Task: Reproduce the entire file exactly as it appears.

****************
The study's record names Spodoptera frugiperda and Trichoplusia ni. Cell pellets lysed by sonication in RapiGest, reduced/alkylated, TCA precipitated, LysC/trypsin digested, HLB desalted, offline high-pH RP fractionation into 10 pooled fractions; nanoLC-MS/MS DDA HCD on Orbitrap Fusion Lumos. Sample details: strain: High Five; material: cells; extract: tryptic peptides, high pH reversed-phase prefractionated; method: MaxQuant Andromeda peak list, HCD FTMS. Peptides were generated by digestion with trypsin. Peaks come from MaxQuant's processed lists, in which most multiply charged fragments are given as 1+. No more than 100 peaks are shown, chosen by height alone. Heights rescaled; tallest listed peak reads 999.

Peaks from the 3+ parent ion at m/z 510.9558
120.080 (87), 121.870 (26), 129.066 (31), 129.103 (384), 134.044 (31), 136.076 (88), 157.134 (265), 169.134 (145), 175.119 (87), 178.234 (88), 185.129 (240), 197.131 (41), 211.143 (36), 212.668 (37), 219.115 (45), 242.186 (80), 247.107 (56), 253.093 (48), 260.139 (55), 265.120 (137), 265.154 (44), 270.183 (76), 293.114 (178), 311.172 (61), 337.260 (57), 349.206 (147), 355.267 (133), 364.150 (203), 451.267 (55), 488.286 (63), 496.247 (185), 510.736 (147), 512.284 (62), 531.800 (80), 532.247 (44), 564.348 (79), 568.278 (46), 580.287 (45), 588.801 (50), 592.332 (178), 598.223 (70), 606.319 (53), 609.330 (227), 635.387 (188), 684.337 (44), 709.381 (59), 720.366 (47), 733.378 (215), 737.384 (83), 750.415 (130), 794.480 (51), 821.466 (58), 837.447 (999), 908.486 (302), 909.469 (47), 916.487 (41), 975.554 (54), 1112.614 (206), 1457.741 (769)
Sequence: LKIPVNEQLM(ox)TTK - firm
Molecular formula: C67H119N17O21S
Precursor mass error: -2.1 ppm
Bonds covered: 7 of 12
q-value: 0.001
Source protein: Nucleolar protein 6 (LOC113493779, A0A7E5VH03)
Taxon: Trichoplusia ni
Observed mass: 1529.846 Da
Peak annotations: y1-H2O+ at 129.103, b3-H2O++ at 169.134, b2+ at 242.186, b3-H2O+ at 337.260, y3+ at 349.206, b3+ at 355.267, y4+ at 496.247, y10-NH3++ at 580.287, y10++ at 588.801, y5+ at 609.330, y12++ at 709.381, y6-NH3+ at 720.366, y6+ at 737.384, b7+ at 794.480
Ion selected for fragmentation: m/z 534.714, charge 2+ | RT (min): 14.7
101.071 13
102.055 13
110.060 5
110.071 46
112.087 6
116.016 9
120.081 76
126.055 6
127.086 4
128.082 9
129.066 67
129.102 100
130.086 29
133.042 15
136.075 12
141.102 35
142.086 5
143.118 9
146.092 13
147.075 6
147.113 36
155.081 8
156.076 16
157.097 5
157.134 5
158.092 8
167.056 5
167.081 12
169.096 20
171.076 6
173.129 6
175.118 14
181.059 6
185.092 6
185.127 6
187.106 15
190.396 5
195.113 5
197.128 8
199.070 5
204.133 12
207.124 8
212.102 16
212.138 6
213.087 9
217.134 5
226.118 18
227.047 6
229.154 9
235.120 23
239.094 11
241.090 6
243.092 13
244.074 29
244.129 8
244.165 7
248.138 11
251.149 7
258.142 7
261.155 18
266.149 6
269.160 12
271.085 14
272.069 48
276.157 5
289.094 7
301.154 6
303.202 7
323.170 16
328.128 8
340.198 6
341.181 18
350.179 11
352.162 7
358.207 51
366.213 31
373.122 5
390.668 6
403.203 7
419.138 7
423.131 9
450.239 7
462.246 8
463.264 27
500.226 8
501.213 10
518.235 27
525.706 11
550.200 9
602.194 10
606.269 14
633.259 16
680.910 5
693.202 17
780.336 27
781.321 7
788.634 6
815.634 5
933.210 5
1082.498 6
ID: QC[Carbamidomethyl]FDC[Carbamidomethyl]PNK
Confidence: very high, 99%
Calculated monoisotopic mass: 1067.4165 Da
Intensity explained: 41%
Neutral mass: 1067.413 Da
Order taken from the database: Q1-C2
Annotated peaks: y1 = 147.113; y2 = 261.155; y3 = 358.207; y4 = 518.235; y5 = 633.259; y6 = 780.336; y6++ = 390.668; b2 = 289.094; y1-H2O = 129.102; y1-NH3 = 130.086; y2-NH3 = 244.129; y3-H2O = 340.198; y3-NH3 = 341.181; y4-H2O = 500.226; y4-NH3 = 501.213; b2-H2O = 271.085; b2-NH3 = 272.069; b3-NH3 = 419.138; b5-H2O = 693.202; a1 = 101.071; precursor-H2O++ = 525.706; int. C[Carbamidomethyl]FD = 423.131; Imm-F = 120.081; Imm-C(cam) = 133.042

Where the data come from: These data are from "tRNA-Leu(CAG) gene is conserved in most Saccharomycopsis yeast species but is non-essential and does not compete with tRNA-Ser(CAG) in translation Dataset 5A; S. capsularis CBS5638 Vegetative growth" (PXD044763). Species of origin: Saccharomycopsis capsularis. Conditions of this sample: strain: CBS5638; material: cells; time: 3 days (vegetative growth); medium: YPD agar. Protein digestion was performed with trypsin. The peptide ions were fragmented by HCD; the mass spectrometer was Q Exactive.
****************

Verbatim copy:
The study's record names Spodoptera frugiperda and Trichoplusia ni. Cell pellets lysed by sonication in RapiGest, reduced/alkylated, TCA precipitated, LysC/trypsin digested, HLB desalted, offline high-pH RP fractionation into 10 pooled fractions; nanoLC-MS/MS DDA HCD on Orbitrap Fusion Lumos. Sample details: strain: High Five; material: cells; extract: tryptic peptides, high pH reversed-phase prefractionated; method: MaxQuant Andromeda peak list, HCD FTMS. Peptides were generated by digestion with trypsin. Peaks come from MaxQuant's processed lists, in which most multiply charged fragments are given as 1+. No more than 100 peaks are shown, chosen by height alone. Heights rescaled; tallest listed peak reads 999.

Peaks from the 3+ parent ion at m/z 510.9558
120.080 (87), 121.870 (26), 129.066 (31), 129.103 (384), 134.044 (31), 136.076 (88), 157.134 (265), 169.134 (145), 175.119 (87), 178.234 (88), 185.129 (240), 197.131 (41), 211.143 (36), 212.668 (37), 219.115 (45), 242.186 (80), 247.107 (56), 253.093 (48), 260.139 (55), 265.120 (137), 265.154 (44), 270.183 (76), 293.114 (178), 311.172 (61), 337.260 (57), 349.206 (147), 355.267 (133), 364.150 (203), 451.267 (55), 488.286 (63), 496.247 (185), 510.736 (147), 512.284 (62), 531.800 (80), 532.247 (44), 564.348 (79), 568.278 (46), 580.287 (45), 588.801 (50), 592.332 (178), 598.223 (70), 606.319 (53), 609.330 (227), 635.387 (188), 684.337 (44), 709.381 (59), 720.366 (47), 733.378 (215), 737.384 (83), 750.415 (130), 794.480 (51), 821.466 (58), 837.447 (999), 908.486 (302), 909.469 (47), 916.487 (41), 975.554 (54), 1112.614 (206), 1457.741 (769)
Sequence: LKIPVNEQLM(ox)TTK - firm
Molecular formula: C67H119N17O21S
Precursor mass error: -2.1 ppm
Bonds covered: 7 of 12
q-value: 0.001
Source protein: Nucleolar protein 6 (LOC113493779, A0A7E5VH03)
Taxon: Trichoplusia ni
Observed mass: 1529.846 Da
Peak annotations: y1-H2O+ at 129.103, b3-H2O++ at 169.134, b2+ at 242.186, b3-H2O+ at 337.260, y3+ at 349.206, b3+ at 355.267, y4+ at 496.247, y10-NH3++ at 580.287, y10++ at 588.801, y5+ at 609.330, y12++ at 709.381, y6-NH3+ at 720.366, y6+ at 737.384, b7+ at 794.480
Ion selected for fragmentation: m/z 534.714, charge 2+ | RT (min): 14.7
101.071 13
102.055 13
110.060 5
110.071 46
112.087 6
116.016 9
120.081 76
126.055 6
127.086 4
128.082 9
129.066 67
129.102 100
130.086 29
133.042 15
136.075 12
141.102 35
142.086 5
143.118 9
146.092 13
147.075 6
147.113 36
155.081 8
156.076 16
157.097 5
157.134 5
158.092 8
167.056 5
167.081 12
169.096 20
171.076 6
173.129 6
175.118 14
181.059 6
185.092 6
185.127 6
187.106 15
190.396 5
195.113 5
197.128 8
199.070 5
204.133 12
207.124 8
212.102 16
212.138 6
213.087 9
217.134 5
226.118 18
227.047 6
229.154 9
235.120 23
239.094 11
241.090 6
243.092 13
244.074 29
244.129 8
244.165 7
248.138 11
251.149 7
258.142 7
261.155 18
266.149 6
269.160 12
271.085 14
272.069 48
276.157 5
289.094 7
301.154 6
303.202 7
323.170 16
328.128 8
340.198 6
341.181 18
350.179 11
352.162 7
358.207 51
366.213 31
373.122 5
390.668 6
403.203 7
419.138 7
423.131 9
450.239 7
462.246 8
463.264 27
500.226 8
501.213 10
518.235 27
525.706 11
550.200 9
602.194 10
606.269 14
633.259 16
680.910 5
693.202 17
780.336 27
781.321 7
788.634 6
815.634 5
933.210 5
1082.498 6
ID: QC[Carbamidomethyl]FDC[Carbamidomethyl]PNK
Confidence: very high, 99%
Calculated monoisotopic mass: 1067.4165 Da
Intensity explained: 41%
Neutral mass: 1067.413 Da
Order taken from the database: Q1-C2
Annotated peaks: y1 = 147.113; y2 = 261.155; y3 = 358.207; y4 = 518.235; y5 = 633.259; y6 = 780.336; y6++ = 390.668; b2 = 289.094; y1-H2O = 129.102; y1-NH3 = 130.086; y2-NH3 = 244.129; y3-H2O = 340.198; y3-NH3 = 341.181; y4-H2O = 500.226; y4-NH3 = 501.213; b2-H2O = 271.085; b2-NH3 = 272.069; b3-NH3 = 419.138; b5-H2O = 693.202; a1 = 101.071; precursor-H2O++ = 525.706; int. C[Carbamidomethyl]FD = 423.131; Imm-F = 120.081; Imm-C(cam) = 133.042

Where the data come from: These data are from "tRNA-Leu(CAG) gene is conserved in most Saccharomycopsis yeast species but is non-essential and does not compete with tRNA-Ser(CAG) in translation Dataset 5A; S. capsularis CBS5638 Vegetative growth" (PXD044763). Species of origin: Saccharomycopsis capsularis. Conditions of this sample: strain: CBS5638; material: cells; time: 3 days (vegetative growth); medium: YPD agar. Protein digestion was performed with trypsin. The peptide ions were fragmented by HCD; the mass spectrometer was Q Exactive.